One comment from Disney (NYSE:DIS) CEO Bob Iger earlier this month helped send the company's shares into a tailspin, dragging a handful of other media stocks down along with it.

Iger told analysts in the Aug. 4 earnings conference call that Disney executives are "realists about the business," and that the cord-cutting trend, particularly among younger people, "has and will continue to put pressure on the multi-channel ecosystem, which has seen a decline in overall households..."

It was an important comment, for sure, since many saw it as the first public acknowledgement that Disney is starting to feel the effects of cord cutters in its media networks division, which includes its single most important property, ESPN. Iger said ESPN has "experienced some modest sub losses."

But it's not one that should have come as a surprise, and it's certainly not one that should have come as such a shock as to drag down Disney's share price by as much as 14% over a few days.


  • Statistics showing a slow but real move away from cable bundles has been out there for some time.
  • Iger has mentioned the possibility of creating a stand-alone sports product for cord cutters, even if that product may be at least five years in the future.
  • Disney has reportedly ordered significant cost cutting at the sports network -- somewhere in the neighborhood of $350 million over two years.

That should have been more than enough evidence that the phenomenon is real, and that it's something Disney is already moving to deal with.

But the market reaction shows that it's something investors had either been willfully ignoring, or perhaps even wishing away.

Where do investors go from here?
Now that we have confirmation that cord cutting is a real problem that Disney and other TV content providers will have to reckon with over the coming years, is Disney still a company investors should want to buy and hold?

To answer that question, we need to examine two things: the impact of cord cutting on the overall business, and the strength of Disney's business outside of its media properties.

Although Netflix and other web-based streaming services have made cord cutting a more palatable option for TV watchers, the drift away from the TV bundle hasn't been swift. In 2014, the major cable providers lost a total of nearly 1.2 million subscribers, or a little more than 2% of their collective TV customer base. But AT&T's U-verse, Verizon's FiOS, and DirecTV all posted gains in subscribers last year, offsetting all but about 125,000 of those cord cutters who left their traditional cable companies.

That doesn't exactly paint a picture of TV watchers streaming for the fire exits.

Other research, however, paints a grimmer picture for Disney than those numbers would indicate. The Wall Street Journal used Nielsen data to report last month that ESPN's viewership in the U.S. had fallen by 7.2% since 2011, and cited unnamed sources as saying that figure included a loss of more than 3 million subscribers in just over a year's time.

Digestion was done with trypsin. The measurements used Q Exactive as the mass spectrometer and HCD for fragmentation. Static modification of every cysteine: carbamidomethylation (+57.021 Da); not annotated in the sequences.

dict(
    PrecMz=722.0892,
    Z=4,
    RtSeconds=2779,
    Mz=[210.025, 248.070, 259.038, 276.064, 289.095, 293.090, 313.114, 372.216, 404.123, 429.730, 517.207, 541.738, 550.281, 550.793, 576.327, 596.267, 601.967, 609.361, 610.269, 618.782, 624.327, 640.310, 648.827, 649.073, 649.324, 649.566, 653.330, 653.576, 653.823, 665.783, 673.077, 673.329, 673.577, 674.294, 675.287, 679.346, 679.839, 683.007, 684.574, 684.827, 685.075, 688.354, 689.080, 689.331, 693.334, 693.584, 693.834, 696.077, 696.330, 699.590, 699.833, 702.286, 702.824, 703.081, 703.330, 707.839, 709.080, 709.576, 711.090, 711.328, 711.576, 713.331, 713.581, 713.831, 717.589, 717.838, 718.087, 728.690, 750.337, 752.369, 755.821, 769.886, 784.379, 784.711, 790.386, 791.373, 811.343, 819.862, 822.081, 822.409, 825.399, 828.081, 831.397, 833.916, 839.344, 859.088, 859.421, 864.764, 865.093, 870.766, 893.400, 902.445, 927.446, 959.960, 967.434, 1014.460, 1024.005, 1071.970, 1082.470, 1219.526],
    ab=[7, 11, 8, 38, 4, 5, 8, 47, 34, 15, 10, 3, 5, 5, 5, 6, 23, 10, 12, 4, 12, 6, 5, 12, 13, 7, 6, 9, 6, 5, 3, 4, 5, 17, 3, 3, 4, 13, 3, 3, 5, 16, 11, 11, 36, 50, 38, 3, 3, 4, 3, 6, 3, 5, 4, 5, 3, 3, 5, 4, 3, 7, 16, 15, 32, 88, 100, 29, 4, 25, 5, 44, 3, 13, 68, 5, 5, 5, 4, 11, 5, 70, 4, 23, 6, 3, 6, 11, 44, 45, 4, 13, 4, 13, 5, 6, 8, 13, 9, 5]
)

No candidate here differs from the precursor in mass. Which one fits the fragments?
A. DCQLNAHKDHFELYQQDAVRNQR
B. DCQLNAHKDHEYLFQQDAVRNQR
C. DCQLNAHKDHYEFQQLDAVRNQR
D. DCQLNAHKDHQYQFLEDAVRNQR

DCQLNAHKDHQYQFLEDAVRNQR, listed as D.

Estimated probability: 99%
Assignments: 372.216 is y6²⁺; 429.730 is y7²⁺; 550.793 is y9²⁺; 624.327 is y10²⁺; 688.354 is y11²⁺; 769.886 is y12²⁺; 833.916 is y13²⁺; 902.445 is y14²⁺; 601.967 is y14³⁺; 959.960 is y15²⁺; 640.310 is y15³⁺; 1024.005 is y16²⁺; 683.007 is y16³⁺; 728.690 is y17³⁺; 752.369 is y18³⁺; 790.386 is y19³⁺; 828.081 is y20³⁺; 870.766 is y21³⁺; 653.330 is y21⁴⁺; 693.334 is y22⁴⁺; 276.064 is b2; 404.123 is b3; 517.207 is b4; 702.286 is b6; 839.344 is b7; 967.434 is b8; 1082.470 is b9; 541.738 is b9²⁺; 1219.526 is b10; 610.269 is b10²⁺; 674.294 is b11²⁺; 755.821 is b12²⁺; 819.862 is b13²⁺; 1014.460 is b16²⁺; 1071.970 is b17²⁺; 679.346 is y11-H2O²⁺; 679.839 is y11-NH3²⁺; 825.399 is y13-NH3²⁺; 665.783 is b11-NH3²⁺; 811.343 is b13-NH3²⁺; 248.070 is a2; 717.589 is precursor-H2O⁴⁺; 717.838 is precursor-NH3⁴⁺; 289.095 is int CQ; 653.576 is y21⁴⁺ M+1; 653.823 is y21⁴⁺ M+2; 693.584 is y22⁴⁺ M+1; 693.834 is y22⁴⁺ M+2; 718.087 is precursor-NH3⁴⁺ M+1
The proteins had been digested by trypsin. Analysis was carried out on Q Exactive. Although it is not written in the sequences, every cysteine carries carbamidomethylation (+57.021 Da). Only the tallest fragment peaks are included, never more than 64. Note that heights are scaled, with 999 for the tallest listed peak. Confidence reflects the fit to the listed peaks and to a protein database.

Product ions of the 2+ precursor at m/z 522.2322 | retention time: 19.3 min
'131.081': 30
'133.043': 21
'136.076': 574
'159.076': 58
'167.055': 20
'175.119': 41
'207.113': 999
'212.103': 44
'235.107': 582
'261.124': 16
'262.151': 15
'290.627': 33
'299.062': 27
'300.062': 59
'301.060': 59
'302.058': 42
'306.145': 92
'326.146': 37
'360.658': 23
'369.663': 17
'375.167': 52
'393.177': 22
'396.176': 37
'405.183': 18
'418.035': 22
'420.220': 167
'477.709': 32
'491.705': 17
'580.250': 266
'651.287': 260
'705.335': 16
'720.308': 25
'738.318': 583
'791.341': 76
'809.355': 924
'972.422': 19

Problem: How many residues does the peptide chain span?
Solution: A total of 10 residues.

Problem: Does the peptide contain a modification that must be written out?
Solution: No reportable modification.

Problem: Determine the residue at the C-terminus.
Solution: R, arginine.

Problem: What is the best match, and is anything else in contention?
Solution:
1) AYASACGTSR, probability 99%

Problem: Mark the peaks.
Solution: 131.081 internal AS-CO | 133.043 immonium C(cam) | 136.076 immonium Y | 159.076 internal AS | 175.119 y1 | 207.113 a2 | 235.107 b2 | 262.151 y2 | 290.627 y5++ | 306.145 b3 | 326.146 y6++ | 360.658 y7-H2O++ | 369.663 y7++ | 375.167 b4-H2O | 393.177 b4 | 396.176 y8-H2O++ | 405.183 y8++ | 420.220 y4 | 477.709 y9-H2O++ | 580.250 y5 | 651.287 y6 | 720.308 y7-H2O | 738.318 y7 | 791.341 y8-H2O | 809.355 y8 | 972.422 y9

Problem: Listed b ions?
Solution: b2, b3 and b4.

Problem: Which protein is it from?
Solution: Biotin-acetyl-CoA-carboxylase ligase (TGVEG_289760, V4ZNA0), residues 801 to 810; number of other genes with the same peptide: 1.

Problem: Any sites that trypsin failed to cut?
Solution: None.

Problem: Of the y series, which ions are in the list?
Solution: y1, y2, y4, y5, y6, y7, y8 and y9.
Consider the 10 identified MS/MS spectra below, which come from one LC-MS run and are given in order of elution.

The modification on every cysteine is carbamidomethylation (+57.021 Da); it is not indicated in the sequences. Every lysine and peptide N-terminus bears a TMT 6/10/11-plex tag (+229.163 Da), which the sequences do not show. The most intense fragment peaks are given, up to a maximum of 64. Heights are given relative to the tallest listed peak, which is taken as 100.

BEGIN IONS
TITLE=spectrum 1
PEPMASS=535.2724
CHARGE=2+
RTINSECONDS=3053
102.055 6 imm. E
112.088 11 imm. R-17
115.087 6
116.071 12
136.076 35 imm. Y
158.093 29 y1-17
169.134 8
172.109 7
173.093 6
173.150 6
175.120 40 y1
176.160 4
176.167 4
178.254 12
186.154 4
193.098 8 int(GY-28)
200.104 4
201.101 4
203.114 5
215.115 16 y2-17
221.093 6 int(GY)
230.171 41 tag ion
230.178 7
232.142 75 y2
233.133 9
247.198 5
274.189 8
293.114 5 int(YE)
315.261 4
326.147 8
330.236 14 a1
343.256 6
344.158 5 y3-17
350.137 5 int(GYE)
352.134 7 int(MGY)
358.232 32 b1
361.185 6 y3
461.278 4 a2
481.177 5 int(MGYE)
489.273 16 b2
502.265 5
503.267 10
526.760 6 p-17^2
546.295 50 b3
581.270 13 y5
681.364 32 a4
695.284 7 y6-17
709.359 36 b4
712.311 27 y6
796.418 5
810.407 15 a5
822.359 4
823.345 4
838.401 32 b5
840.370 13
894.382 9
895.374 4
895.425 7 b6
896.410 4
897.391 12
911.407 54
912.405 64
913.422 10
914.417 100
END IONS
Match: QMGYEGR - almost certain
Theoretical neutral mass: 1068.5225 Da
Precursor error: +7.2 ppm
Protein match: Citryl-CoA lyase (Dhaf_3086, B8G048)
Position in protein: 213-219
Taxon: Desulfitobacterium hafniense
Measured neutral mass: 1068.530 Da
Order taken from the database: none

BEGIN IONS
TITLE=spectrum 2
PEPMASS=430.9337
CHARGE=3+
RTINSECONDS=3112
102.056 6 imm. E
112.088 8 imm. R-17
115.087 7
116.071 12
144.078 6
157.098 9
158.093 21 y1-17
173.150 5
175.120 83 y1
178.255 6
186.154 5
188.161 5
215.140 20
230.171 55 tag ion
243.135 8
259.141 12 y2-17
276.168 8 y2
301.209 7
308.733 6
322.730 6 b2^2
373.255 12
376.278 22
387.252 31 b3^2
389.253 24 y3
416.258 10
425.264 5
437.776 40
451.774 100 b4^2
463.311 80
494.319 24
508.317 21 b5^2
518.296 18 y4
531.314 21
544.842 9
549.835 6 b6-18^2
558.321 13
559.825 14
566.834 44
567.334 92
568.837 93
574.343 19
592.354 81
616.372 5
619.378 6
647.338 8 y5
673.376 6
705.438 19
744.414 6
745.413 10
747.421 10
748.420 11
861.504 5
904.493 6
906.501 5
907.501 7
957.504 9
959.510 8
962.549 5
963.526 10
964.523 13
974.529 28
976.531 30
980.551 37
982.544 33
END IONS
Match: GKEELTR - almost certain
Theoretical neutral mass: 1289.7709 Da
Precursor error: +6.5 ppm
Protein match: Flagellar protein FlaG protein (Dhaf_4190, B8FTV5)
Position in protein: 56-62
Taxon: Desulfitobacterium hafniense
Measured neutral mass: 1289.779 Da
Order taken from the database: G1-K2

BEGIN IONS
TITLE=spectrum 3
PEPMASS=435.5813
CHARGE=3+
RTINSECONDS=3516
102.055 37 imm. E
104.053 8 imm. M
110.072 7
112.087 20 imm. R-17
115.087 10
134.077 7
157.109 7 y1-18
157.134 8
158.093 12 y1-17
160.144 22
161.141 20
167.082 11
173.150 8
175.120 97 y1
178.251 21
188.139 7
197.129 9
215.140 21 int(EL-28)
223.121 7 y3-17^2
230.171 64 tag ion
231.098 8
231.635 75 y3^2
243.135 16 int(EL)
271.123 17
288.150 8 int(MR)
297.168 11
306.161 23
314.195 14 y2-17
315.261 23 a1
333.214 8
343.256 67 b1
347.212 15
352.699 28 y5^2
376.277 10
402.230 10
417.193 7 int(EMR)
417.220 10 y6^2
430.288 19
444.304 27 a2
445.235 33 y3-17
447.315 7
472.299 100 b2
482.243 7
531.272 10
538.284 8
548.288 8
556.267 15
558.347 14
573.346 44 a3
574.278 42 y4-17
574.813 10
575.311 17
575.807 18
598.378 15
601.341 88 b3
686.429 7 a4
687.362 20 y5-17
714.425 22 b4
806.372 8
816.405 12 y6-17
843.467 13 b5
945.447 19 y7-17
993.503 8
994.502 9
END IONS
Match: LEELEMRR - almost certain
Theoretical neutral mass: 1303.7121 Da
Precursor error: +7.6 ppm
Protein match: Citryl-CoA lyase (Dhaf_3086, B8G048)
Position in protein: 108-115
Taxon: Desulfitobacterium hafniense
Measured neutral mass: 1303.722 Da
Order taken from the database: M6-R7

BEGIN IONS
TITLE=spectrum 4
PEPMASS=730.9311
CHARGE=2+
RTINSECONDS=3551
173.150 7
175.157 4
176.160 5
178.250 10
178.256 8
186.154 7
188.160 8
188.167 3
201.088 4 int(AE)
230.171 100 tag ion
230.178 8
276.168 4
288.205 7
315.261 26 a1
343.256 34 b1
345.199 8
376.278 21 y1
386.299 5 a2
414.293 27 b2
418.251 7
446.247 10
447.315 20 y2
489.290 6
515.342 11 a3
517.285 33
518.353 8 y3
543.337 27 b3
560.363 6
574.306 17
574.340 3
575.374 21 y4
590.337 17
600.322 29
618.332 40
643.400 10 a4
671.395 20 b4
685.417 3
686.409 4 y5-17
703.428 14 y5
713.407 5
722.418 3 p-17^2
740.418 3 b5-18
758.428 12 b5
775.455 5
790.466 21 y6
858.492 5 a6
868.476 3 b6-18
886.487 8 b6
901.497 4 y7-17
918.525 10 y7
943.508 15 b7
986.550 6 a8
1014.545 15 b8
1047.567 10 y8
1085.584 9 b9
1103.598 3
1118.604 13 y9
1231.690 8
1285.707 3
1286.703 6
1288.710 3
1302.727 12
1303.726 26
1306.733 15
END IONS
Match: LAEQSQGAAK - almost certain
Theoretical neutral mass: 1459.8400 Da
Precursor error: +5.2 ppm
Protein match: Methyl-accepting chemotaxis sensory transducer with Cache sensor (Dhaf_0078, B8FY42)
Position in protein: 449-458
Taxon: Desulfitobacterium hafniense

Disney executives have disputed reports of larger subscriber losses, although they have not disclosed detailed numbers. That said, what we're likely to see is a glacial move: slow, steady, lasting.

Between the cost cutting Disney already reportedly has underway at ESPN and the development of stand-alone options, the company should have time to alleviate major problems in that important part of its business.

Disney's much more than ESPN
What's perhaps better news for investors is that the rest of Disney's diversified entertainment business is firing on all cylinders. Movies, theme parks, and consumer products are all making up a larger share of the company's income today than they were five or six years ago. Media networks -- including ESPN -- meanwhile, continue to make up a smaller piece of that pie.

It's true that the other segments are prone to much lumpier revenue and income than Disney's media networks are. Studio entertainment, the lumpiest of segments, saw negative growth in 2013, but growth of 134% last fiscal year.

Still, the broader trend in Disney's financials is clear. Where media networks, including ESPN, made up more than two-thirds of the company's income in 2009, it comprised a progressively smaller share in each of the past four fiscal years, and made up just 52% of the company's income over the trailing 12 months. 

Data source: Disney's annual and quarterly reports.

Considering that companywide income has just about doubled since 2009 – and that Disney has yet to truly start capitalizing on the Star Wars properties it purchased along with Lucasfilm in 2012 -- those trends bode well for the future of the business.

Cord cutting is a genuine threat to Disney – and probably the single largest threat the company faces at this time. But as long as the trend remains slow to develop, it shouldn't be a reason to cut ties with Disney's stock.